Gypsy Life in the West Country
by Martin Levinson and Avril Silk
Birlinn ISBN 10: 1 84158 505 X
Timothy Neate is a fine film maker whose work I was introduced to by Bob Pegg in the mid-nineties. Very soon after my daughter bought me Neate's excellent book The Summer Walkers and in 2002 I reviewed it with others in his Birlinn series, including The Horseman's Word. These two vibrant and skilfully written books are about Scottish travellers; The Summer Walkers is made up of interviews with pearl fishers and travellers in the Scottish highlands (Alec Stewart, of Blair, was a pearl fisher - see Sheila Stewart's excellent book about her mother, the great Belle), and The Horseman's World uses the same technique to tell the tale of 'blacksmiths and horsemanship in twentieth century Scotland'.
If I had not read these books first I would probably be far more kindly disposed towards Dreams of the Road - Gypsy Life in the West Country by Martin Levinson and Avril Silk. This book also uses substantial interviews but, unlike the Scots books, it does not entirely trust its subjects to tell their own stories and often holds its text together with (I believe) unnecessary explanatory notes. I'm certain the intention was not to be patronising, but I did find some difficulty in not reading it that way. Neate managed to keep any necessary explanation in separate sections of his books, thereby making them quite scholarly enough for my taste, while allowing the natural eloquence and authority of his informants to stand on their own. In his preface Martin Levinson describes his book as a 'shared project - between us and our guides', and this I think underlines my opinion. Timothy Neate's books do not seem to be 'shared' in this way; the 'guides' alone are allowed to share with the reader.
None of that withstanding, this is a book which takes one through every aspect of gypsy life, for instance childhood, community, education, work, and 'fisticuffs, fairs, a bit of courting', and some interesting points are made. One of the informants, Robert Smith, echoes much of the abiding fear of Gorgio workers "We could flutter to pea picking or hop picking or cherry picking and be gone ... no other group could do this - hence they're bringing them in from abroad." And again the inter-reliance of the Gypsy and settled communities: 'The mothers used to go to the doors selling and they used to ask "You haven't got a bit of bread for the children?"' while 'at the same time there are memories of farmhands and other villagers, including local bobbies, coming to sit round the campfires, sharing food and stories ... and people recollect policemen cycling to sites to pass on news to families.'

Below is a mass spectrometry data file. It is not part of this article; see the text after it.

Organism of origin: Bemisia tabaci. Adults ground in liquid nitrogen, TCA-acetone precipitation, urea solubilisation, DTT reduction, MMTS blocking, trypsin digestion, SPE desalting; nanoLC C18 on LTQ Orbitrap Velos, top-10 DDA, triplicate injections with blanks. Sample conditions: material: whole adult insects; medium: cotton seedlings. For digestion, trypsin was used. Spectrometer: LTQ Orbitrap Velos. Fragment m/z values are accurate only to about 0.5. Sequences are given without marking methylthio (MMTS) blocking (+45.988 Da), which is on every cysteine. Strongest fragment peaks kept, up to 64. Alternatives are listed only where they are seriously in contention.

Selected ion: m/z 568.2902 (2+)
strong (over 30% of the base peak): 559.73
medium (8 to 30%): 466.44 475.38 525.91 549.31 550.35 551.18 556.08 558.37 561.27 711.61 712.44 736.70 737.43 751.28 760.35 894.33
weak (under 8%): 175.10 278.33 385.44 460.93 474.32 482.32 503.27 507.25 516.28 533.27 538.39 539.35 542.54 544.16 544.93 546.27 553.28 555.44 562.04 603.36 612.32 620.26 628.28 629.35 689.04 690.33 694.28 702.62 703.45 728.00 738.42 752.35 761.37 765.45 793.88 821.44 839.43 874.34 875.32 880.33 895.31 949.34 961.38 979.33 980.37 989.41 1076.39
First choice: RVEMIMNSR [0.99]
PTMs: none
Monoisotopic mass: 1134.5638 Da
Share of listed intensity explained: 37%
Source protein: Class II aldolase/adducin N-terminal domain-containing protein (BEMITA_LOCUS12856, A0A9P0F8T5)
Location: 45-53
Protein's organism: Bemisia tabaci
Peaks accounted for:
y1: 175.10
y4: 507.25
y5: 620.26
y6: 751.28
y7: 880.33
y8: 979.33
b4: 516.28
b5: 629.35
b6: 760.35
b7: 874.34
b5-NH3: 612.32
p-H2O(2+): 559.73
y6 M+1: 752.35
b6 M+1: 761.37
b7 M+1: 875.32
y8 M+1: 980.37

Some of the most interesting parts of the book are how they underline what one has already heard from others of Gypsy life. Many years ago Scan Tester told Rod and I stories of fights among Gypsies in local pubs, which are echoed in the chapter on 'fisticuffs' etc. Scan would say "but your Gypsy was an honest man, you knew where you were with him". In the chapter on fortune telling 'Anna' (the reader is often not certain who the informants are, as the acknowledgements are far from clear, nor are they at all comprehensive) says "I first found out I had the gift when I was very little" while Phoebe Smith in her film made with Peter Kennedy says "some people could do it but I never could." Anna says "We're not like other people" and Phoebe acknowledges that the gift was given to "witches, not ordinary people". She also believed that fortune telling was often an act - "I wouldn't lie. Truth and honesty are the greatest things in the world ... I don't believe in it", and Anna says "Obviously I charge, I couldn't just do it for nothing ... I ain't no fake".
There are some odd omissions in the book. For instance, although Tom Orchard is a main informant in the chapter on music, and rightly his two sons who died so tragically are mentioned alongside his two other musician sons, his mother-in-law, the wonderful Amy Birch, is dismissed in a couple of words - "Jean's mother was a good singer" as though she were dead, which she decidedly is not. However, mentioning yet again a favourite pastime of these west country Gypsies "My dad could sing and play the box - all the family can do something. If they couldn't sing or dance years ago they used to fight."
The love of the now nearly abandoned open road, and the way of life that went with it, are evident on every page, the horses and wagons, the campfires and camaraderie, are all here. Although I have misgivings about this book, it does have a, somewhat limited, glossary and some splendid photographs. Birlinn have published yet another interesting book on Gypsy life in the British Isles.
Danny Stradling - 3.9.07
Indeed, much information is quoted, often partially and/or inaccurately, from magazines, LP sleevenotes, and similar sources without citation or, in some cases, permission. Musical Traditions CD booklets are so treated, as is Keith Chandler's MT article on dancing booth musicians (MT078); here, information referring to practices in Oxfordshire and East Anglia is erroneously quoted as referring to the book's area of reference in South West England - Ed.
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